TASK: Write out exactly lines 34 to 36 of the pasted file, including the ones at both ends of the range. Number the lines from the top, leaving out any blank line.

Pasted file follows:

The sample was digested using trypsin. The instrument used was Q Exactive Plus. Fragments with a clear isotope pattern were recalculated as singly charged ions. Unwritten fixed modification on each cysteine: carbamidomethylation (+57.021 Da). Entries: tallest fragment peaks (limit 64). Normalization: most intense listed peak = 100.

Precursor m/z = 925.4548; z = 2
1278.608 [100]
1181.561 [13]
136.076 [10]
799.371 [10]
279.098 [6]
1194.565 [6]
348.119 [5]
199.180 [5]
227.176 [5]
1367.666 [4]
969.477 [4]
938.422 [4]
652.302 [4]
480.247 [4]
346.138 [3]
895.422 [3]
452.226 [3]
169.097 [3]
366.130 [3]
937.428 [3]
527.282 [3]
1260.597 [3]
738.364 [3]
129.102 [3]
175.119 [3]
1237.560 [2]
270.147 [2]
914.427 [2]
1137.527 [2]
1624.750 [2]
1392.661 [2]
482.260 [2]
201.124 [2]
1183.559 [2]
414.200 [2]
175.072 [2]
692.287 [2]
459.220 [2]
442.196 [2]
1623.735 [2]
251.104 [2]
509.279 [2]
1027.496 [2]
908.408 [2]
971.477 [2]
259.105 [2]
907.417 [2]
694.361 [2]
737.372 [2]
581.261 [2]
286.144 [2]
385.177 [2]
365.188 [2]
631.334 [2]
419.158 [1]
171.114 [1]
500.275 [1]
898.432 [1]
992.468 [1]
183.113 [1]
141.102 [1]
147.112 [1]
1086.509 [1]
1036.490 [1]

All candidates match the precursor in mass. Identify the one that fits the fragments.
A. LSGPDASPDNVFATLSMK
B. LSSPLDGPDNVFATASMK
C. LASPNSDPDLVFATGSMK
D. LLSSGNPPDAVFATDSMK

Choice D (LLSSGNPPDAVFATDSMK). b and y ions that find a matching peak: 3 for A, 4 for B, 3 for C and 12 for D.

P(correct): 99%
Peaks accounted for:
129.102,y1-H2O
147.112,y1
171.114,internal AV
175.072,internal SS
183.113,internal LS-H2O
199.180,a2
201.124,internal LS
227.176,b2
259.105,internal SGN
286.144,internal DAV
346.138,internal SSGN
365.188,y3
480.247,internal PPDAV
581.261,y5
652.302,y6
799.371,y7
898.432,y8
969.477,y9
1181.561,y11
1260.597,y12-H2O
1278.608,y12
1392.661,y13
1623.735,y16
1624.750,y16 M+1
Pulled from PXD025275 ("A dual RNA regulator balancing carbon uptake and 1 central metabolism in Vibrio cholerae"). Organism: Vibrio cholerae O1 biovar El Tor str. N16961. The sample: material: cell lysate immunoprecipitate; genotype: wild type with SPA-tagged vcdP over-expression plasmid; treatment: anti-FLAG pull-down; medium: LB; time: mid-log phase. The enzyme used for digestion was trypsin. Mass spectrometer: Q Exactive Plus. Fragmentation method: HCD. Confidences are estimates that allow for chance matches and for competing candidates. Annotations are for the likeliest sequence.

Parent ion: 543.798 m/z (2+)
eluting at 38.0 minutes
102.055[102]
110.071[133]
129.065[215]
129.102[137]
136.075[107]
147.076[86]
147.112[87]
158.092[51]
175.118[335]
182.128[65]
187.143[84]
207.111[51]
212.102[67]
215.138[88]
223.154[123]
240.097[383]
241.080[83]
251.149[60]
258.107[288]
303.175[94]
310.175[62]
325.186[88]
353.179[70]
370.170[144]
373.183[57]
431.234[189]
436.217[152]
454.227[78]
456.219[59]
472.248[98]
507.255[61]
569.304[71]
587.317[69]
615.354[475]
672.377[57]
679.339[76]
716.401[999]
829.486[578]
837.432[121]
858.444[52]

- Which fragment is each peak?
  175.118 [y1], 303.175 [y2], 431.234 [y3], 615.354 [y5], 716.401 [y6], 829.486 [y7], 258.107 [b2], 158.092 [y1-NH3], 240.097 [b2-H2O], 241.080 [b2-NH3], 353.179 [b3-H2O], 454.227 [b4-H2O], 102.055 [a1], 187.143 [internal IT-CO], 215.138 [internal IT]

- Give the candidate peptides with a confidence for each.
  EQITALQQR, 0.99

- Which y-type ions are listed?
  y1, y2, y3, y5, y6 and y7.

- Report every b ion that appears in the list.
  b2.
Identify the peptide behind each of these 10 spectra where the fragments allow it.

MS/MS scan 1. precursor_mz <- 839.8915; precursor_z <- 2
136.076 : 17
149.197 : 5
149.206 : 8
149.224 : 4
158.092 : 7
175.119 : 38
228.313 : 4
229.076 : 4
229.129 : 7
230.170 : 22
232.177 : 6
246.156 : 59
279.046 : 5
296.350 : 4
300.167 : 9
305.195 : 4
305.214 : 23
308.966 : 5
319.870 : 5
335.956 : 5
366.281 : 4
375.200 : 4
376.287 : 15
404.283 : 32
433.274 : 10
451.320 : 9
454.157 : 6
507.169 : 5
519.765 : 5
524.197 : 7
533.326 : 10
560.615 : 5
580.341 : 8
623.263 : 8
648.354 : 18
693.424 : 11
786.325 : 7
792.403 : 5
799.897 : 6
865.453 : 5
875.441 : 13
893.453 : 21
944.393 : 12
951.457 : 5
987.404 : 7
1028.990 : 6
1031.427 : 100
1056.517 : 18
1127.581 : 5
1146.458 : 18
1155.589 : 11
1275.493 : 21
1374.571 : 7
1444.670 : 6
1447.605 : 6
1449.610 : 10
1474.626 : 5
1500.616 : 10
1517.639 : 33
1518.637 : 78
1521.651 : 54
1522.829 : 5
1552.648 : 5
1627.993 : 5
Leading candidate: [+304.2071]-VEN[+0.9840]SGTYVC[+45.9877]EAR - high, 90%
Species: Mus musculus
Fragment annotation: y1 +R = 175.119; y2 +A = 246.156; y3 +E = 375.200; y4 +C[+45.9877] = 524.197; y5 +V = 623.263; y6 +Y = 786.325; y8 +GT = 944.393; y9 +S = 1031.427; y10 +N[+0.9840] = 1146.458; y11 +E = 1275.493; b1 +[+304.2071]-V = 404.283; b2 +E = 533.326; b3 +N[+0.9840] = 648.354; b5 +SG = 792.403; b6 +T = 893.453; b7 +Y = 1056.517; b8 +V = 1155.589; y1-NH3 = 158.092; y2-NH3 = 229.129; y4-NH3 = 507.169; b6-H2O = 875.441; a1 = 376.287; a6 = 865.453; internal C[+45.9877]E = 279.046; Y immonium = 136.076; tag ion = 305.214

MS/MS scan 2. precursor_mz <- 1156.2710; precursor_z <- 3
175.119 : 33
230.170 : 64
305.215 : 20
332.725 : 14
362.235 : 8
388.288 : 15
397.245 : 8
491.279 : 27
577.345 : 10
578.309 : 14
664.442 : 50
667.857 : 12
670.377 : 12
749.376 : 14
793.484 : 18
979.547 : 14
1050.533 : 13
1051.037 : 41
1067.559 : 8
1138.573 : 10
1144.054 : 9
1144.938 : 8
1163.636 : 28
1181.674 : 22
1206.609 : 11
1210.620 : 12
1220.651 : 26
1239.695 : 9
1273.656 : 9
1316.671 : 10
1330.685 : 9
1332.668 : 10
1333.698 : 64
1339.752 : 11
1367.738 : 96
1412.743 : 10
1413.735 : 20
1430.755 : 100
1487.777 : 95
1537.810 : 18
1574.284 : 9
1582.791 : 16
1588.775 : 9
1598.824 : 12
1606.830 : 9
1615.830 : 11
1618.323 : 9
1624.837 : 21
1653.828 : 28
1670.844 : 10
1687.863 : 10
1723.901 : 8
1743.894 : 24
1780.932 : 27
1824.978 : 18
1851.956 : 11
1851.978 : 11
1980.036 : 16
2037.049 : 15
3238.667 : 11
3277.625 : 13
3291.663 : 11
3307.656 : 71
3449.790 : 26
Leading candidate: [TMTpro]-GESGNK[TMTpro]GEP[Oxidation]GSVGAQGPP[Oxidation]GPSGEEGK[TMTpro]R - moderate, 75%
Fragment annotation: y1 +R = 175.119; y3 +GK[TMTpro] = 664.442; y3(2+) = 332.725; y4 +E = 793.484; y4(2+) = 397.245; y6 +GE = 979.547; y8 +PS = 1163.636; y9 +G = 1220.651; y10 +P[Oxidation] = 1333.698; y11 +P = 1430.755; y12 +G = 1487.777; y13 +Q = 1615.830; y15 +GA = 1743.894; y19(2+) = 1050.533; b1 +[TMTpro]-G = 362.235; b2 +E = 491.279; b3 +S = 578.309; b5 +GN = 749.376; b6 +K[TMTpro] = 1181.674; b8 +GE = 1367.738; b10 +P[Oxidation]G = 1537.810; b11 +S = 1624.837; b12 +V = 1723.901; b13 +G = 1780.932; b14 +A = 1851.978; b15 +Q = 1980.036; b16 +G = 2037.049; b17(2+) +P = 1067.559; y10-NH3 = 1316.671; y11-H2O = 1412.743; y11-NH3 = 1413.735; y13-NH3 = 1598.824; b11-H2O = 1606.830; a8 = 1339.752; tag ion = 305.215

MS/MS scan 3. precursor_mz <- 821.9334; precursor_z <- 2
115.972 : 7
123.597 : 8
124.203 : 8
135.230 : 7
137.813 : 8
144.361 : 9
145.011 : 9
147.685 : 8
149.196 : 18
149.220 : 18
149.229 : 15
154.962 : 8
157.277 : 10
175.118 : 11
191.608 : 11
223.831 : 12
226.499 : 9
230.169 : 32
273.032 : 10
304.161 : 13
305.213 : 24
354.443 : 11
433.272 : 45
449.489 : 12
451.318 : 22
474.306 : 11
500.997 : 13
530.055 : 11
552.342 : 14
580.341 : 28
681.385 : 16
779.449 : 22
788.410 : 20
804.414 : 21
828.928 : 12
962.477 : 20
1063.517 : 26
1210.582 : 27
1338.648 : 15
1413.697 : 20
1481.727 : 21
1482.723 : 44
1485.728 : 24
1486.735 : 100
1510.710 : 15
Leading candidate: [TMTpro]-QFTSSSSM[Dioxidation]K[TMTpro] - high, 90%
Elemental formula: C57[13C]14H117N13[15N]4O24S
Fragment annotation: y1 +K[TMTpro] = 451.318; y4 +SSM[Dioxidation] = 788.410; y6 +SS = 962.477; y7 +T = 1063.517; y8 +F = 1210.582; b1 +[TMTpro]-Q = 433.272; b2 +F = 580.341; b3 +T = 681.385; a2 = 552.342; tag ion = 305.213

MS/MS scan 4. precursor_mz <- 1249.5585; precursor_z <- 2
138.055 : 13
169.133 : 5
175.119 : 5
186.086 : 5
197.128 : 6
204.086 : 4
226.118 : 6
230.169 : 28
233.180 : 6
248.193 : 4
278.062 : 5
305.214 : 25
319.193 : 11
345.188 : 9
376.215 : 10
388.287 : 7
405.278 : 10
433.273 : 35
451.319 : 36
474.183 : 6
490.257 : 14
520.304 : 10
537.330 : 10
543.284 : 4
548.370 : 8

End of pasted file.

482.260 [2]
201.124 [2]
1183.559 [2]